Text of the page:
(A) Scanning electron microscopy (SEM) images of the frontal anterior view of embryos at 8.25 dpc, from Tgif1;Tgif2 conditional double intercrosses with epiblast specific deletion of the conditional Tgif1 allele (referred to as cdKO), Shh mutant intercrosses and a stage matched control are shown. The genotype of the control embryos is not indicated as they are representative of normal embryos from these crosses. The arrow indicates the separation of ventral lips of the cephalic folds in the control, that is defective in the cdKO and Shh null (marked by asterisks). Note, the conditional Shh null allele is referred to as ‘r’, for recombined. (B) SEM images of the frontal view of the forebrain of control and cdKO embryos at 8.75 and 9.25 dpc are shown. (C and D) Whole-mount images and hematoxylin and eosin (H&E) stained coronal section of fixed and paraffin-embedded control and cdKO embryos at 9.0 (C) and control, cdKO and Shhr/r at 10.0 dpc (D). The white lines indicate the plane of the coronal sections through the forebrain vesicle. Embryos are representative of at least 3 analyzed. In D, the division of the nasal field by the neuroepithelium is marked by an arrow. Note the continuous thickened layer of surface ectoderm in the mutants. (E) Whole mount images and H&E stained sections of fixed and paraffin-embedded control, cdKO and Shh null embryos at 12.5 dpc are shown. The two planes of section are indicated in the upper panels, and a magnified view of the eye is shown at the bottom (boxed region in section ii). Only two cdKO embryos were identified at this stage. Scale bars: 100 µm in A and B; 250 µm for whole-mount and 100 µm for section in C; 500 µm for whole-mount and 200 µm for sections in D; 2 mm for whole-mount, 250 µm for i, 500 µm for ii and 100 µm for ii-zoom in E.

doi:10.1371/journal.pgen.1002524.g001

Anterior patterning in cdKO embryos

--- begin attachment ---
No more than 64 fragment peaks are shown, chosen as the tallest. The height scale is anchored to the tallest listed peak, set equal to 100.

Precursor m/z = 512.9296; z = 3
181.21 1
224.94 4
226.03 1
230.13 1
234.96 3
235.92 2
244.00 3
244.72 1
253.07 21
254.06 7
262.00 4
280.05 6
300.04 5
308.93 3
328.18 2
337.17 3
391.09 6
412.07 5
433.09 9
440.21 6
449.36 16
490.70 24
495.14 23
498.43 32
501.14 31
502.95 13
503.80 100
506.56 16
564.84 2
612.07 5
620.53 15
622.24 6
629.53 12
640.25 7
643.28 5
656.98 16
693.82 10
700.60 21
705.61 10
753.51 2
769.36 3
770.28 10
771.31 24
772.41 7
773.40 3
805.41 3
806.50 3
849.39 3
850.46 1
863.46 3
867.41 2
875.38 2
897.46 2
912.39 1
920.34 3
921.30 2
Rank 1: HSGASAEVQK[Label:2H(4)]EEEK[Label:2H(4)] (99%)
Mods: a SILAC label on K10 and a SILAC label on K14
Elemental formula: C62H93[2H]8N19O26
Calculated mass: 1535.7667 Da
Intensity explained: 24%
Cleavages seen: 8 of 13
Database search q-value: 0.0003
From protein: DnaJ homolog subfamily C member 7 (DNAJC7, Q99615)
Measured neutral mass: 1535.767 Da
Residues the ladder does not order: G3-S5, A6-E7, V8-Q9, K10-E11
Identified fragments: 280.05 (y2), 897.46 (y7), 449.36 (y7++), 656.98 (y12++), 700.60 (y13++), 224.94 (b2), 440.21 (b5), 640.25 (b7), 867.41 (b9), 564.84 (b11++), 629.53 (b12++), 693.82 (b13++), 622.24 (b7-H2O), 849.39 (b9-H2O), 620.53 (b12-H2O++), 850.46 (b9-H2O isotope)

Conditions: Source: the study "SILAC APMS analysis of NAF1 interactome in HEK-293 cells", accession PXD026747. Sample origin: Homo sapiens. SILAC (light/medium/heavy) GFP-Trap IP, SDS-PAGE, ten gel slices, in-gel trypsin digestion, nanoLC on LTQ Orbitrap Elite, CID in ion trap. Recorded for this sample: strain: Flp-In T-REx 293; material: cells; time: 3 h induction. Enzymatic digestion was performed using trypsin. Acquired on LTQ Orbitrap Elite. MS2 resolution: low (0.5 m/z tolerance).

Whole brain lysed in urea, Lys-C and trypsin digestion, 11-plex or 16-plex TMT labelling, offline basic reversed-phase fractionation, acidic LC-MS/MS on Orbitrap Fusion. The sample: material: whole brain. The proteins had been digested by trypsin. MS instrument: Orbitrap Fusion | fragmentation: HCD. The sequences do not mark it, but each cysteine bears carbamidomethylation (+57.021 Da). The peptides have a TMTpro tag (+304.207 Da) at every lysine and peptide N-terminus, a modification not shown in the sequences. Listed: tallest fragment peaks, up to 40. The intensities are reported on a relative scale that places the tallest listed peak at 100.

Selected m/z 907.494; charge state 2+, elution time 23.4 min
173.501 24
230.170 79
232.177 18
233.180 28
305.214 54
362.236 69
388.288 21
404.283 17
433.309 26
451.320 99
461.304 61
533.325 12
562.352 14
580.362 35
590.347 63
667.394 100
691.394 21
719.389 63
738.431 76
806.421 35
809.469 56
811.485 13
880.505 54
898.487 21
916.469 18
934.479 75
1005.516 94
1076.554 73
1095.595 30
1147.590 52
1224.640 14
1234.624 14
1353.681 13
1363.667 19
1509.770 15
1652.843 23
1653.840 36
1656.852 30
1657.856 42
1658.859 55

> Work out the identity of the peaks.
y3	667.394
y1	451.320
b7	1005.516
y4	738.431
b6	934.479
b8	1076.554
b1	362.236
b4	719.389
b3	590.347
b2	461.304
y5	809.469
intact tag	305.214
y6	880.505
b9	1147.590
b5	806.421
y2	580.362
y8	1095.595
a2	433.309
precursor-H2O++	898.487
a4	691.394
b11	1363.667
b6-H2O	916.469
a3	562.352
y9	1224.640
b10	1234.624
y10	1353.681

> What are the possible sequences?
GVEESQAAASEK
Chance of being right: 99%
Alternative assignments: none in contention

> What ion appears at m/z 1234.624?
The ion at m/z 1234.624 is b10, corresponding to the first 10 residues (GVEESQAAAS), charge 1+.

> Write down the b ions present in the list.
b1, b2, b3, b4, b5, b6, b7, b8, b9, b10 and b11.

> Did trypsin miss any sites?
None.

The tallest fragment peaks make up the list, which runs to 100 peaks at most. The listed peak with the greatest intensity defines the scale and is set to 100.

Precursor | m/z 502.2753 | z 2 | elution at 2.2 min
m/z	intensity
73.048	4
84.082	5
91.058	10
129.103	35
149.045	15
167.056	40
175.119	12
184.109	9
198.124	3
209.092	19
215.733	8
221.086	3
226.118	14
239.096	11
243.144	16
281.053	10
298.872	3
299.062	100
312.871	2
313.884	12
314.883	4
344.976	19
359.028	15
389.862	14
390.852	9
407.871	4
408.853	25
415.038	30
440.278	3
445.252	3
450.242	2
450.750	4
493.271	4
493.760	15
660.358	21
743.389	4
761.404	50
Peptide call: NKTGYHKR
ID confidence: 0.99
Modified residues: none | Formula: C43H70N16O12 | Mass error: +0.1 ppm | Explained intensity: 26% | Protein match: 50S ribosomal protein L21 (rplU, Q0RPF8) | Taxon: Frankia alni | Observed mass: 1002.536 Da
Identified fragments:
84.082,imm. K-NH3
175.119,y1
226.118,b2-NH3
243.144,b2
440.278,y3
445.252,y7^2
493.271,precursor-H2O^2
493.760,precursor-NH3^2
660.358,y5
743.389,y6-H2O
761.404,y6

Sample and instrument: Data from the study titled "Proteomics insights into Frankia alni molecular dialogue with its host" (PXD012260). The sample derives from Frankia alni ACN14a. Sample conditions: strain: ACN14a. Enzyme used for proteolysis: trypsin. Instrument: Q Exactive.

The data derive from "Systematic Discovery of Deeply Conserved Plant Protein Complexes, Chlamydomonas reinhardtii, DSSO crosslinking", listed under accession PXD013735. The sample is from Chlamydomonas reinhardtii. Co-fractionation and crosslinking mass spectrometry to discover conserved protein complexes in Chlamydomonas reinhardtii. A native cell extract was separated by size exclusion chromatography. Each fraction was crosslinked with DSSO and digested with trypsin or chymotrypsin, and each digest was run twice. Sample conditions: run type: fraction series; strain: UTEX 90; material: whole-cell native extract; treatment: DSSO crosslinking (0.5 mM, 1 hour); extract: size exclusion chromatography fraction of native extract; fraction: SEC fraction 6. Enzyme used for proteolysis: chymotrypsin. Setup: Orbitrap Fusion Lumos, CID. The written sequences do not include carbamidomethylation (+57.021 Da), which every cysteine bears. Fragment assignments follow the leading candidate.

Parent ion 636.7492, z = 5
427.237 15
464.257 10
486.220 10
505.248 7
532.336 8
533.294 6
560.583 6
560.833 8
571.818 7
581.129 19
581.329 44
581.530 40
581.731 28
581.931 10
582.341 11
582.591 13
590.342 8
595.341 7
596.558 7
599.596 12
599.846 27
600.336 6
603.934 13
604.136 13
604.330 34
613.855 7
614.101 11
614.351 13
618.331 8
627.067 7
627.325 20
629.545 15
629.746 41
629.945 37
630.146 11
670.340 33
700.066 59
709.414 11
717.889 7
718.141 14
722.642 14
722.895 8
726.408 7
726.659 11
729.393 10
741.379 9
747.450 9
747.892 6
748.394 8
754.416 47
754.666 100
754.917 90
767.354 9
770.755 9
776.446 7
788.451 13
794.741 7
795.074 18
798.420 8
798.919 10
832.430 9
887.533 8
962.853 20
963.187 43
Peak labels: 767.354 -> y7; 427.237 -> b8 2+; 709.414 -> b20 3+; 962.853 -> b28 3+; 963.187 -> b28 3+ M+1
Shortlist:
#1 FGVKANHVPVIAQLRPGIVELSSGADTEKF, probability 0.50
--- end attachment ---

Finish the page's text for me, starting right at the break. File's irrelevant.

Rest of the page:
The defects in forebrain structure led us to test whether anterior patterning is defective in cdKO embryos. The expression of Six3, a transcription factor that activates the Shh gene in ventral forebrain [21], [22], was seen in forebrain in both control and cdKO embryos (Figure 2A). Foxg1, a transcription factor that is required for proper forebrain patterning [52], is expressed in approximately the appropriate pattern in cdKO embryos (Figure 2A). Although there was no major change in the expression pattern, the expression levels of Six3 and Foxg1 were slightly increased in cdKO embryos. In addition, the expression of Fgf8 was clearly increased in the cdKO forebrain, but was still present in approximately the same region as in control embryos (Figure 2A). Consistent with these observations, Fgf8 has been shown to be a FoxH1/Smad2 target gene in the anterior, so may be up-regulated in the absence of Tgifs due to derepression of Smad dependent transcription [53]. Hesx1, which is a highly specific marker for ventral diencephalon [54], shows the appropriate expression pattern in the cdKO ventral diencephalon tissue at 9.0 dpc, suggesting that the midline of the ventral diencephalon is formed in cdKO embryos (Figure 2B). Emx2, a transcription factor that is required for dorsal forebrain patterning [55], was slightly decreased, but was present in a similar domain as in the control (Figure 2B). We next analyzed prospective forebrain tissue in younger embryos. At 7.25 dpc Hesx1 was expressed in the anterior of both control and cdKO embryos (Figure 2C). We have shown previously that the forebrain marker, Otx2, was expressed in cdKO embryos at 7.5 dpc [48], and Six3 was also expressed in the prospective forebrain tissue of cdKO embryos at early head fold (EHF) stage (Figure 2C). Taken together these results suggest that forebrain tissue is for the most part correctly patterned in cdKO embryos.